How To Make Friends When You’re In Your Early Twenties

Hi Heather,

I’m in my early twenties and will be living on my own for the first time ever. I’m actually really scared. I’m more worried that my introverted tendencies will be the worst they’ve ever been and I’ll basically Netflix and chill by myself all day. Does anyone have any advice on how to make friends? I already have a job there and being friends with coworkers isn’t an option. It’s a more rural area so I’m not sure if there’s a social scene to be apart of?


Making friends is never super easy (unless you’re a friendly, cute little kid who can talk to anyone), but it’s especially difficult as you get older. By your early 20s, most people are already in established friend groups, and they’re often so busy with other things that they don’t always have time to seek out new friends. That said, it’s not impossible to make new friends when you’re in your 20s! You just have to be willing to be a little more creative, a lot more outgoing, and a lot more forward. I feel you on the introvert issue, but as you already seem to know, staying home to binge watch TV isn’t going to help you meet anyone – it’s imperative to get out of your comfort zone and try to reach out to others.

Where can you do this? Well, to be honest, work is usually your best bet. Co-workers make relatively easy friends because you already see each other all the time, and you have a built-in conversation starter. But if that’s not possible, don’t freak out – there are other places you can meet people. Some suggestions:

1. Join a gym. Gyms can be a tricky place to meet people if you just go in, hit the elliptical, and leave. But if you get a little more social there, you just might meet a new friend. Join a gym that has workout classes and start to going to one or two of them every single week. If it’s a class like yoga, pilates, Zumba, or something like that, you’re bound to find other people who are always there as well. Sit/stand near them, make conversation when possible, and if you guys seem to vibe, maybe one time you can ask if they want to grab a smoothie or something after the class. You can also try joining a small group personal trainer situation, which is usually about six to seven people working together on a regular basis.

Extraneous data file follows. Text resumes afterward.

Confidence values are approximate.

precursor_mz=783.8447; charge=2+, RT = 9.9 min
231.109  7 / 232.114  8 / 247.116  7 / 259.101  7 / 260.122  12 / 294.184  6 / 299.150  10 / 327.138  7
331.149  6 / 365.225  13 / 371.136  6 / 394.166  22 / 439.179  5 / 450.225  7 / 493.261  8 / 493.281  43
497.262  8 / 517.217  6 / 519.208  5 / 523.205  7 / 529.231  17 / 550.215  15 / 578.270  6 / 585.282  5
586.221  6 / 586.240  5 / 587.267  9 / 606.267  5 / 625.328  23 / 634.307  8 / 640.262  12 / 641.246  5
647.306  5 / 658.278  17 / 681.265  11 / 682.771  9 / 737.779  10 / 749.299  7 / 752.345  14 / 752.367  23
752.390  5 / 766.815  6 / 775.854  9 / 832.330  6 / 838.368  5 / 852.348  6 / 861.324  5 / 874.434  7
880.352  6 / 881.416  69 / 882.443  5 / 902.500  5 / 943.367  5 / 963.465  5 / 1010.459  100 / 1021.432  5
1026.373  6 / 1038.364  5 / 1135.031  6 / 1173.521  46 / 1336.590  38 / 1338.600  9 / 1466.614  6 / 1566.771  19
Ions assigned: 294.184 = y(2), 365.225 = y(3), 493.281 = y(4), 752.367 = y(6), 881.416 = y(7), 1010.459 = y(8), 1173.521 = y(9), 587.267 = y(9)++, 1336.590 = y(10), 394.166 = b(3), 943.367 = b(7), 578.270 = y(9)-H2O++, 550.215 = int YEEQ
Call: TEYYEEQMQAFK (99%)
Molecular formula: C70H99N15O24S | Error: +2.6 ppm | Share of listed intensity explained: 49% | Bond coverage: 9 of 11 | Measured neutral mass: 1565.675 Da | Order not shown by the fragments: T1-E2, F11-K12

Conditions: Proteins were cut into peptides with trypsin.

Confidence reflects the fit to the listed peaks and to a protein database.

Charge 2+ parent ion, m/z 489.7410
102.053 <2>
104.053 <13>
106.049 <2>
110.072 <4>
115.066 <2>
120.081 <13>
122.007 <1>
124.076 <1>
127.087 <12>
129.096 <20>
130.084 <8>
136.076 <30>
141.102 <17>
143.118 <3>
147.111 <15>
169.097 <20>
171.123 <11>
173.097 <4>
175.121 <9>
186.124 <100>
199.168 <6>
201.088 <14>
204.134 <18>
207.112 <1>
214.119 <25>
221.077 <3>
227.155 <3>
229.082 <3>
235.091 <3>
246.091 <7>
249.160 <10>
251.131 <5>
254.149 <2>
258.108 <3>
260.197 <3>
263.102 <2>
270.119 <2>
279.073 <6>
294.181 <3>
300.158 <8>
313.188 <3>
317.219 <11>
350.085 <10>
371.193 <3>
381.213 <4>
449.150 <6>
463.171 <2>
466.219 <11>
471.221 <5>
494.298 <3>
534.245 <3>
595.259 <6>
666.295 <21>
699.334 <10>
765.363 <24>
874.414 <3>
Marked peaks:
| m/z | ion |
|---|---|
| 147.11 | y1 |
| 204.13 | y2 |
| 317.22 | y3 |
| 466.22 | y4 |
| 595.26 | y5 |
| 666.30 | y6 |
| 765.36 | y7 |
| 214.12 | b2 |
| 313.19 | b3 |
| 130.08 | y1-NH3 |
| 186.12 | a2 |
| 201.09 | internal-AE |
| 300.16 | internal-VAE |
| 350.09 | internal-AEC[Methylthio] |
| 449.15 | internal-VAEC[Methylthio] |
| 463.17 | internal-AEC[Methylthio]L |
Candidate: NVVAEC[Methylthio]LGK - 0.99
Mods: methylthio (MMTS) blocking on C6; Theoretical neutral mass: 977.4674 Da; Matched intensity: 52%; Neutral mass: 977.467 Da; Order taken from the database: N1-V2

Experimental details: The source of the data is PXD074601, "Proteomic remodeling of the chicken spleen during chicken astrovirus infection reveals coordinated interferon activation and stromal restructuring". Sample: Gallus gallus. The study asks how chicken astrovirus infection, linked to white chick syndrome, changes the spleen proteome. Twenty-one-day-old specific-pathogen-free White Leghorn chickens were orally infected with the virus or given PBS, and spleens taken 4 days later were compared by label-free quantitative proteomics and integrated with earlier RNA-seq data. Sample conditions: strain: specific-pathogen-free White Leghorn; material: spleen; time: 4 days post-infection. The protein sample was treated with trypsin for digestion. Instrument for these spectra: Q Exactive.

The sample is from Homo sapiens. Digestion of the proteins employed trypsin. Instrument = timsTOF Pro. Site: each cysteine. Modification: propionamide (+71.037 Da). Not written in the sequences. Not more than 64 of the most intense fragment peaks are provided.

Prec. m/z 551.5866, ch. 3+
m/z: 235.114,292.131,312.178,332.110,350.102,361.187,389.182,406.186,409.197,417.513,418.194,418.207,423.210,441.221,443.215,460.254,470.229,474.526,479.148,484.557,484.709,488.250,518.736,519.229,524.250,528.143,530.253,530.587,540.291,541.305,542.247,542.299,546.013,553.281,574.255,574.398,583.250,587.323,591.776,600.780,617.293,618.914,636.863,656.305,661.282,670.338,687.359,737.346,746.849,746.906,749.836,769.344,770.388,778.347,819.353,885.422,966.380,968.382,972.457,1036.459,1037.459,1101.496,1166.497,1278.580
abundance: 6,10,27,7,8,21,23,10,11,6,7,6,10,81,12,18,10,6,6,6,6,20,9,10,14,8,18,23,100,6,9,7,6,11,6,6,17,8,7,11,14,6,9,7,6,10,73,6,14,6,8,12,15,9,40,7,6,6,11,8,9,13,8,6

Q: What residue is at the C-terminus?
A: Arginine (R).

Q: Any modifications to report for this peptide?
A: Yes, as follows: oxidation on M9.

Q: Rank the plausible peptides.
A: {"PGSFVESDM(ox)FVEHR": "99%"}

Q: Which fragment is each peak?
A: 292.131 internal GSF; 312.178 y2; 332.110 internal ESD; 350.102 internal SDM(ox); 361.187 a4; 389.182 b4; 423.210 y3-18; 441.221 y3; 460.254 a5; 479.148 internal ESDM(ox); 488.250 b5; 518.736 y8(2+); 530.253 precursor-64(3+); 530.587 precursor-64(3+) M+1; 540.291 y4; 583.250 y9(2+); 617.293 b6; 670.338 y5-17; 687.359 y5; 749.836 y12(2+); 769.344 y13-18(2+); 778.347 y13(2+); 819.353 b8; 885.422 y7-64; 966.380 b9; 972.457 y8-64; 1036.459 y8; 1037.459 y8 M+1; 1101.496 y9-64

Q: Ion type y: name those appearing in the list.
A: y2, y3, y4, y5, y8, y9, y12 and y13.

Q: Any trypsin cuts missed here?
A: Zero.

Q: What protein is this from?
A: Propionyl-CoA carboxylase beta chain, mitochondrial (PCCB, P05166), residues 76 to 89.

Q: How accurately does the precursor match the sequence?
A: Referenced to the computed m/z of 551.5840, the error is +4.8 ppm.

2. Find hobby groups in your area. Almost all towns or cities offer little clubs and groups for adults, like book clubs or things like that – you just have to search for them. Look on Facebook and google your area to look stuff up. If there’s nothing in your town, look for something in a town or city nearby. Attending a group like this is almost like seeing people in classes – it’s easier to chat and make plans to hang out later on.

3. Download an app. Dating apps aren’t the only way to meet people – there are plenty of apps that are similar to things like Tinder, but they’re strictly for making friends rather than romantic relationships. Popular ones include Tinder Social and Bumble BFF. These allow you to look through potential matches, like you would on a dating app, and then message and maybe meet up to have a “friend date.” It might feel a little awkward at first, because it’s not an organic way of meeting people, but who knows? It could really work out!

4. Get outside! Find a spot you like and make it *your* spot – and make sure it’s pretty public. It could be a coffee shop where you sit and have a cup of coffee a few times a week, a bar where you get a drink a few nights a week, a park where you read in the same area sometimes, a restaurant where you sit and eat dinner once a week… anything like that. Once you become a regular, other regulars will begin to notice you and might strike up conversation, or vice versa. The employees might also start getting to know you and chatting with you. From there, you can see if you want to hang with anyone further and ask.

5. Ask someone for help. I know you said being friends with co-workers isn’t an option, but is there someone you work with who might be able to introduce you to people? Maybe you could say you’re new to the area and you’re looking to meet some friends, and they could help “set you up.” Don’t feel weird about it – people understand the struggle.

The most important piece of advice? Be outgoing and be willing to talk to people and make a move to say hi. Most people won’t be weirded out by a friendly stranger, and you’d be surprised at how many other young adults are in the same position as you. Just put yourself out there, and you’ll find a friend. It might take a while, but it’ll happen!

Good luck!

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